Income and age may have been the traditional drivers of preferences, but in the future, preferences will be significantly driven by a consumer’s degree of connectedness to digital media and online platforms. At the same income level, the more “connected” consumer (by internet and smartphone) will spend well, own durables, premiumize to better products (according to her income) and be very aware of the brands that best serve her needs. Her less connected counterpart is likely to spend frugally, own few durables and continue buying more of the same.

7. India’s eternal hunt for value will aid the growth of e-commerce, ‘value for money’ brands and category extensions

Indian consumers will be willing to adopt value-for-money brands that have “just right” features and prices. India’s new consumers have aspirations to consume more (and the necessary income to fulfil this desire), but they are dispersed across tens of thousands of urban and rural towns. Asset-light e-commerce models, supported by offline partnerships and demand-aggregators, will help brands test out and reach these new markets in a cost-efficient manner. Businesses will also have an opportunity to unlock spend on new category extensions.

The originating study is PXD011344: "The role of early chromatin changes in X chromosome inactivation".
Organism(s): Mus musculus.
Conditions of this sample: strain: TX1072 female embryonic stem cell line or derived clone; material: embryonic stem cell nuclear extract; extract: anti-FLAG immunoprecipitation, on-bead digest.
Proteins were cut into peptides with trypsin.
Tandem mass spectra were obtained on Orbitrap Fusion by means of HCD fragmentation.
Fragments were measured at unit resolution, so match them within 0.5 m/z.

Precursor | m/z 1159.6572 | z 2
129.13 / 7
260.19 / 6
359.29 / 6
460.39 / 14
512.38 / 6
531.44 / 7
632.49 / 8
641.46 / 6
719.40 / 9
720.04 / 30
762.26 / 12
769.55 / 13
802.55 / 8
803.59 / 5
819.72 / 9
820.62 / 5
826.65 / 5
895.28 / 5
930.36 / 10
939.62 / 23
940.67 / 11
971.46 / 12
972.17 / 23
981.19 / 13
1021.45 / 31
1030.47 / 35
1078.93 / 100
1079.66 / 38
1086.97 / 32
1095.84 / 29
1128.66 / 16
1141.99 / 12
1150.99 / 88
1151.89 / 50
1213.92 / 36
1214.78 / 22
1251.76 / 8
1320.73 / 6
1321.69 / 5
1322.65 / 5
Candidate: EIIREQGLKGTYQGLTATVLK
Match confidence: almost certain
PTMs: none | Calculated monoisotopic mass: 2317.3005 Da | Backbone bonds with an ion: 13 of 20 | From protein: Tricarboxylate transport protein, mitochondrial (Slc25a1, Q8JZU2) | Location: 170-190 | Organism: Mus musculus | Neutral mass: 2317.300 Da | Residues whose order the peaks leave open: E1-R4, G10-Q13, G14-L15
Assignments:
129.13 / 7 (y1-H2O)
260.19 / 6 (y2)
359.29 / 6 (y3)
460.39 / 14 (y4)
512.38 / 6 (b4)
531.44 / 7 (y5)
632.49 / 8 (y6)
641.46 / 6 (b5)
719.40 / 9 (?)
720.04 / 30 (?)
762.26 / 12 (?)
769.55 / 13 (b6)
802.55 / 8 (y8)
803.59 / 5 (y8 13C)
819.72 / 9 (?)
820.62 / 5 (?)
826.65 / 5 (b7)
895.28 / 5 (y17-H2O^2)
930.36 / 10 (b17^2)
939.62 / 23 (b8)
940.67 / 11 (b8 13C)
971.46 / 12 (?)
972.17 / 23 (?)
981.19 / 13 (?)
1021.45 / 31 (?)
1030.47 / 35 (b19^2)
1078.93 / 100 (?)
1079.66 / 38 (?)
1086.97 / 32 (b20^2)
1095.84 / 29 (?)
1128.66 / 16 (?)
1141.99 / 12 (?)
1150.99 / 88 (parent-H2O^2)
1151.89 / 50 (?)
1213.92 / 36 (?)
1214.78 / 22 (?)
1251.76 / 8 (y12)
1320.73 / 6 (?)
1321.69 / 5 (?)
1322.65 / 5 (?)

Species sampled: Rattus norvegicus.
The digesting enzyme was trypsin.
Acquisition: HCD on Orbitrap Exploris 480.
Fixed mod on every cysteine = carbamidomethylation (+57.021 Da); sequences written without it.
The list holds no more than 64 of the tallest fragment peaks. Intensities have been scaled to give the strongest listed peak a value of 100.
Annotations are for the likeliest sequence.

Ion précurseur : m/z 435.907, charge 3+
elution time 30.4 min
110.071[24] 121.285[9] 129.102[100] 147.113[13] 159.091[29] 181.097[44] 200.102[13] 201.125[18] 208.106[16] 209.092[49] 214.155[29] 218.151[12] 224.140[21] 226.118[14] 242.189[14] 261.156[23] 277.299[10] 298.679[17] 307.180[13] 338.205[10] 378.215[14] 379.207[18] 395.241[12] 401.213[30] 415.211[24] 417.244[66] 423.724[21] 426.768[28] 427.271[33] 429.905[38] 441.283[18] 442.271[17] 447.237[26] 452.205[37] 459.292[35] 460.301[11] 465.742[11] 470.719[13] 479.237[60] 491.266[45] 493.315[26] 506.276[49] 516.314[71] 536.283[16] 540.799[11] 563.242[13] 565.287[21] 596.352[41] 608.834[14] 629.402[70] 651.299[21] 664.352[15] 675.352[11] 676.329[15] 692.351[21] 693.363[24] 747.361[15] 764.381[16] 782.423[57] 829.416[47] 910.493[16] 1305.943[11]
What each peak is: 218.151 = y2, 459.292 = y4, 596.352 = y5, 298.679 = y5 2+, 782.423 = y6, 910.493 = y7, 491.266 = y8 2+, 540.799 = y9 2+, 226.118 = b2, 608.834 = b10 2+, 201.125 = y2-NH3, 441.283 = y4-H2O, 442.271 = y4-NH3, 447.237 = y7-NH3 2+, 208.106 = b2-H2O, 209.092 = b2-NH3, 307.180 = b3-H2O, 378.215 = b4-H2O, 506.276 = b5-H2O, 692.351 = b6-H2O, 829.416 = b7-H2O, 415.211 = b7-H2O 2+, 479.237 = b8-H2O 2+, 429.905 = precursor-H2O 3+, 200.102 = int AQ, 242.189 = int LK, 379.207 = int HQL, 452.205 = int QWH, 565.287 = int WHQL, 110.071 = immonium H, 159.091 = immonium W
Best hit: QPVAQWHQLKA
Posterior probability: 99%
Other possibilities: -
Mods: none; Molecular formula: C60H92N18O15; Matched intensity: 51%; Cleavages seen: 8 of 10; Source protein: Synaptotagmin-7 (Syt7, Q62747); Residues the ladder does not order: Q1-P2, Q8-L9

For instance, dining out will become a significant area of food and beverage spend (up from more than 10% today), driven by the increasing use of app-based meal deliveries to replace home-cooked meals, especially by upper-middle-income and high-income working consumers. One in four of these consumers has already begun to increase their spend on entertainment to subscribe to digital video-streaming services. Affordable and innovative options can unlock massive incremental spend and establish new variants of consumption in many existing categories.

8. Technology-enabled new business models will leverage inherent comfort with ‘usership’ and the desire for increased convenience and well-being

As the original usership economy, India has lessons for the world. Indians have traditionally used public transport services over owned vehicles, and furnished homes using low-cost second-hand furniture rather than new purchases. Digital platforms for renting and sharing will speak to this usership mindset, as well as to the tech-savviness of future consumers. Subscription models, much like today’s Bombay Shaving Club, Amazon India Grocery Pantry and Fab Bag, will serve the value-conscious Indian keen to access new brands and products for a small recurring spend. Digital platforms for health and learning will fulfil the Indian consumer’s prime aspiration – the desire for greater well-being for themselves and their family.